One of my rather right-wing correspondents sent me a note this morning with materials making the rounds of right-wing Internet sites about a new surveillance-oriented FBI smartphone app solicitation.
While most of the stuff on those sites is total hogwash, this particular solicitation actually does exist — dated 29 July 2016 — and is worthy of some analysis.
The solicitation itself:
Smartphone-Based Audio Recorder
Solicitation Number: DJF-16-1200-N-0007
Agency: Department of Justice
Office: Federal Bureau of Investigation
Location: Procurement Section
And the quite interesting draft technical requirements are available for download.
The background description includes capabilities such as:
– Running on Android, iOS, or Windows
– Overt (e.g. interview) and stealth/remote control surveillance modes
– Not requiring jailbreaking for installation
– Storing and streaming of audio, plus GPS, and eventually video
– Cryptographic hash for data integrity and chain of custody control
– Encryption of data on phone not required
– And more
So what’s really going on here?
Right-wing sites are spinning this as “the government is going to turn all our smartphones into bugs!” That clearly is not the goal here.
First, we know that there are already a large number apps available for these phones that provide many of the capabilities asked for in this solicitation. We can be sure that governments are already using these off-the-shelf apps for surveillance purposes.
But the solicitation technical requirements reveal the government’s main “problems” in this regard: authentication and chain of custody.
When the government goes to court currently with such recordings, they often have to provide testimony vouching for the veracity of the recordings, and provide technical details in open court that they’d prefer not to discuss. As the solicitation itself notes: “In fact, the Government works diligently to limit and control who has access to these details as they could be used against us.”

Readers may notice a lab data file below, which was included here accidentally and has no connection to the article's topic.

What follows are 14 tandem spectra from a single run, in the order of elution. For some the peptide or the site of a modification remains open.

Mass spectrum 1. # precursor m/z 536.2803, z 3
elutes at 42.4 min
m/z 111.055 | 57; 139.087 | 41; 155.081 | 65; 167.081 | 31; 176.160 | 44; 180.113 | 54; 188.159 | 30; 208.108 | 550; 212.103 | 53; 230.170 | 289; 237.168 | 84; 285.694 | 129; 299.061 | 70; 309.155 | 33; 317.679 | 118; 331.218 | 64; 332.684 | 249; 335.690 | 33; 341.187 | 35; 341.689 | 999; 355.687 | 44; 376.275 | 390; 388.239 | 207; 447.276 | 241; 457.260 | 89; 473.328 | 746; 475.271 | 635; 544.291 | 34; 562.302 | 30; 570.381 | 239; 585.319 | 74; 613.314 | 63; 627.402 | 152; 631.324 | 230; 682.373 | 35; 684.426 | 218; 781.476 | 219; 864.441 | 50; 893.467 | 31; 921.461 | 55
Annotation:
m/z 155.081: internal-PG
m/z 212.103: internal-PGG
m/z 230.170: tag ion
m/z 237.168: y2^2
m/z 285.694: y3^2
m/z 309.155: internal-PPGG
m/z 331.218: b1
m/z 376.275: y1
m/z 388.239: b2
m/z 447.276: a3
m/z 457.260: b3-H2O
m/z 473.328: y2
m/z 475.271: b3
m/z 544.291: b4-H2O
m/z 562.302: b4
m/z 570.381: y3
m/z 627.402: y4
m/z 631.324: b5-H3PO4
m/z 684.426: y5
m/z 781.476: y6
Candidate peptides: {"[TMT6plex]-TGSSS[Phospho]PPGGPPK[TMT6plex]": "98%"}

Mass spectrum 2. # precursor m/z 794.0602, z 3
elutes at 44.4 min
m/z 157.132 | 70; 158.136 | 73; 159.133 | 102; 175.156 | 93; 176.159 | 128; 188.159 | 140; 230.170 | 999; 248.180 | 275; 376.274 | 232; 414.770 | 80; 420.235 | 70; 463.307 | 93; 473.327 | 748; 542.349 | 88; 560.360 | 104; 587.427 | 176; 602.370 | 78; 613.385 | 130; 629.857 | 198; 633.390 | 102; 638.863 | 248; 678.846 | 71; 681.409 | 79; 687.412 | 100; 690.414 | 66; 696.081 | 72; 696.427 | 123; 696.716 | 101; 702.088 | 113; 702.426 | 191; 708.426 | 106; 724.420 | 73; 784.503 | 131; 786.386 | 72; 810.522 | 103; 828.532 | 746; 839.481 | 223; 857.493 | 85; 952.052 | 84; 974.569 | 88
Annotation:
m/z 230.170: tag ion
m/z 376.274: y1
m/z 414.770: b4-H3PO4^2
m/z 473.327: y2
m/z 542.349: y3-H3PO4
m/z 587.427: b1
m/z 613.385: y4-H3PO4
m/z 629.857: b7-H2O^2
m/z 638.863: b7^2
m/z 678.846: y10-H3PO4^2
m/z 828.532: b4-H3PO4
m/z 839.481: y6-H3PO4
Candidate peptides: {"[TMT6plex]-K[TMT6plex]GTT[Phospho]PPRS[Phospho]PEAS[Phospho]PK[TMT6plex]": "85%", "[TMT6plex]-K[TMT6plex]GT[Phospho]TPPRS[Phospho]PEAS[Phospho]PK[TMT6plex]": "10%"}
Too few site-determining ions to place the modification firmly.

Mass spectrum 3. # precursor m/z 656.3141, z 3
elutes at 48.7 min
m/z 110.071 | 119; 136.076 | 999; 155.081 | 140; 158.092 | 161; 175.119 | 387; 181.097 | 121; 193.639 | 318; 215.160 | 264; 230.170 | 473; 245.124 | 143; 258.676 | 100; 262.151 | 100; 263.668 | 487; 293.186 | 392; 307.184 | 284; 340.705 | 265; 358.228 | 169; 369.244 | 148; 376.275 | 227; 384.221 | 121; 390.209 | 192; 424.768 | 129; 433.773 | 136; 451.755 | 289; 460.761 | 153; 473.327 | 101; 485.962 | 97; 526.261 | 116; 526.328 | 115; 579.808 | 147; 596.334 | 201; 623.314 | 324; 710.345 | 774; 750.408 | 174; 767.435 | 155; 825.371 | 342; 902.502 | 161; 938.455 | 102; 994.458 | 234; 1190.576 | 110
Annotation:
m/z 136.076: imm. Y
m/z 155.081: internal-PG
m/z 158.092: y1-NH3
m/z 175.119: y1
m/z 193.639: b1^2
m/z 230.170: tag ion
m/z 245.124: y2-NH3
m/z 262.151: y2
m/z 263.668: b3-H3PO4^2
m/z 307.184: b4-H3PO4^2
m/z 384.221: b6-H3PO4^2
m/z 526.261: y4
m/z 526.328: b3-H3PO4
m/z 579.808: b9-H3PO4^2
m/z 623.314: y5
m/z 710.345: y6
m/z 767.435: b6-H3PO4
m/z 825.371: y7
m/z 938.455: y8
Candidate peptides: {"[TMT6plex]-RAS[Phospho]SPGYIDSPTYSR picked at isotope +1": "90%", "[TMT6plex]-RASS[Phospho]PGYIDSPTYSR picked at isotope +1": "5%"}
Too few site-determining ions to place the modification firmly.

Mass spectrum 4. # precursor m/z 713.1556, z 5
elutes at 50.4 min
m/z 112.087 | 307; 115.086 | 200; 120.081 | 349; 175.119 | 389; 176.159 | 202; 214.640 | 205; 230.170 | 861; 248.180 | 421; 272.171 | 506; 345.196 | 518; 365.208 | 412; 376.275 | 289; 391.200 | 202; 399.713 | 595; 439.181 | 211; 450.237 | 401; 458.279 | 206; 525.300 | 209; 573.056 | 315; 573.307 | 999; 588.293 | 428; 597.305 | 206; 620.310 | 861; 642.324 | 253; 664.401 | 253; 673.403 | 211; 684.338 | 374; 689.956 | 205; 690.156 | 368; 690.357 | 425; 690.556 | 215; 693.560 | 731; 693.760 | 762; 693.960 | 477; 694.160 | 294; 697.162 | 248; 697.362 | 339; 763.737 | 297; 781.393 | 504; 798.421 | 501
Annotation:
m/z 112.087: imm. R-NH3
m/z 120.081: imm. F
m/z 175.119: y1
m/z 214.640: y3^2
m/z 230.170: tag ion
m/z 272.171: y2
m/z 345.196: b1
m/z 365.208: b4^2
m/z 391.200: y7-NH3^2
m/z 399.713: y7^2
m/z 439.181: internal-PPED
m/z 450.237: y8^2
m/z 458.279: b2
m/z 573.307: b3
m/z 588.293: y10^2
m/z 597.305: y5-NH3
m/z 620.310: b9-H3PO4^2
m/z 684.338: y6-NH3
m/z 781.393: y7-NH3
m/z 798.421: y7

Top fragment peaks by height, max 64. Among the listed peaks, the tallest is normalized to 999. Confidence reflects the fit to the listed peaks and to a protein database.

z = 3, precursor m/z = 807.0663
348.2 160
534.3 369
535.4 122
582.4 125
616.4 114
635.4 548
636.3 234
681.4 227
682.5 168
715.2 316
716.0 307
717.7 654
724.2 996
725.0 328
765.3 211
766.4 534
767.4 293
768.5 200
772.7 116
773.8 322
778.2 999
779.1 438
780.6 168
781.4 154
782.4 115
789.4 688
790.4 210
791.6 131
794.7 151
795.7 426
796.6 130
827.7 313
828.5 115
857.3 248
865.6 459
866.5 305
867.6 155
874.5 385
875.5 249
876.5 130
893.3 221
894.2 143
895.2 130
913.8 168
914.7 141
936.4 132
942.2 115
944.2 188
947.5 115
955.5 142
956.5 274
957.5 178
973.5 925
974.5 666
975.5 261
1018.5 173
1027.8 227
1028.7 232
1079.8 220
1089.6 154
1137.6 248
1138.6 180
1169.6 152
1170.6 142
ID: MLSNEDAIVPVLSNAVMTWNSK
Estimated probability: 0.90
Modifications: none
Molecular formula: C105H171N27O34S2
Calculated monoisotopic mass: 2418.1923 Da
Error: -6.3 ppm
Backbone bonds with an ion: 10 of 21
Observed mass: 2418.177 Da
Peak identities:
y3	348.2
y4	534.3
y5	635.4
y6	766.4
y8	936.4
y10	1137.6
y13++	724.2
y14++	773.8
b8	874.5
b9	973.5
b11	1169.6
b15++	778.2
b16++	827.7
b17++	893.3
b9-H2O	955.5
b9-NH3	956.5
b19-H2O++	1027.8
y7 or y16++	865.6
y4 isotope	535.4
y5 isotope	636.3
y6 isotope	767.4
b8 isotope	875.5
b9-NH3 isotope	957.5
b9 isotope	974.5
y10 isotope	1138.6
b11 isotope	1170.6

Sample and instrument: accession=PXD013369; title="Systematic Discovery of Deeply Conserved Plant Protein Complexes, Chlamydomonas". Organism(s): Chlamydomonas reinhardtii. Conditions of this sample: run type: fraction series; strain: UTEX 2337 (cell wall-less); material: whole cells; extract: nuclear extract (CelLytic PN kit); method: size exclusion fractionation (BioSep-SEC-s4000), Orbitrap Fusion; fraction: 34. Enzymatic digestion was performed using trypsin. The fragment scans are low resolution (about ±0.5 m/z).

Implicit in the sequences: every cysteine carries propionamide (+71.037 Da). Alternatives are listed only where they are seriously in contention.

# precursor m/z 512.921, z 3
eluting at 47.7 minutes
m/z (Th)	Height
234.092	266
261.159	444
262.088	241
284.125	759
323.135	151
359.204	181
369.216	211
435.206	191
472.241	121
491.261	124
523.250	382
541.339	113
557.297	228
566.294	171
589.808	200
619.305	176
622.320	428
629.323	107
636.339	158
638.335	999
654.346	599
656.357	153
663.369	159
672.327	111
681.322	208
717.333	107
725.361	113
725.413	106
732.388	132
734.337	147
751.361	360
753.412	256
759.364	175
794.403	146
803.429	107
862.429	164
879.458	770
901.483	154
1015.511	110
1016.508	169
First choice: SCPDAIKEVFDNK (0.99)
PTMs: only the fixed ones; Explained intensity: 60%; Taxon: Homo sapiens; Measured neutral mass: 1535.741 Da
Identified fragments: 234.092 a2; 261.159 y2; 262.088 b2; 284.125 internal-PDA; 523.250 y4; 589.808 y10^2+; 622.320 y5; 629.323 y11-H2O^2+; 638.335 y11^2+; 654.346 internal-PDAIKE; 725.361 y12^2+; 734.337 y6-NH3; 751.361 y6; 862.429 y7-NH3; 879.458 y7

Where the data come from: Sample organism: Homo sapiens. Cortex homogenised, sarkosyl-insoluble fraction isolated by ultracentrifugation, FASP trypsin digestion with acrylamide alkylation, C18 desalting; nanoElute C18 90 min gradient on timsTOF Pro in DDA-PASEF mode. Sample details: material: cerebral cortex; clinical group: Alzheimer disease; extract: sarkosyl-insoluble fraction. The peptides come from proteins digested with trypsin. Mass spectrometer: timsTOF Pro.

Here’s what I think this all boils down to:
The government wants to replace their current rather ad hoc recording/surveillance apps with a system that would include integral verification that the recorded and/or streamed audio/video/gps data had not been edited or tampered with in any way.
This would have obvious benefits for the government, as in making presentation of such evidence in court potentially much more streamlined, but could also benefit innocent defendants who would be less likely to face evidence that had been unscrupulously altered in the government’s favor.
It does seem odd that encryption of data on the phone is not a requirement, since this suggests that the data could be exposed “in the clear” if the phone fell into unauthorized hands — even if we assume that https: crypto is used for actual data streaming out from the phone.
Perhaps the bottom line question here isn’t whether the government is planning mass deployment of smartphone control and surveillance systems as the right-wing Internet sites appear to fear — that’s clearly false.
But a completely valid question for consideration is whether such a “new and improved” recording/surveillance app would encourage its use in targeted situations where surveillance wouldn’t have been considered (or accepted by courts) in the absence of such an app, and to what extent that could encourage actual overreach and potential abuse by the FBI and other government agencies in specific cases.
I have consulted to Google, but I am not currently doing so — my opinions expressed here are mine alone.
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The correct term is “Internet” NOT “internet” — please don’t
fall into the trap of using the latter. It’s just plain wrong!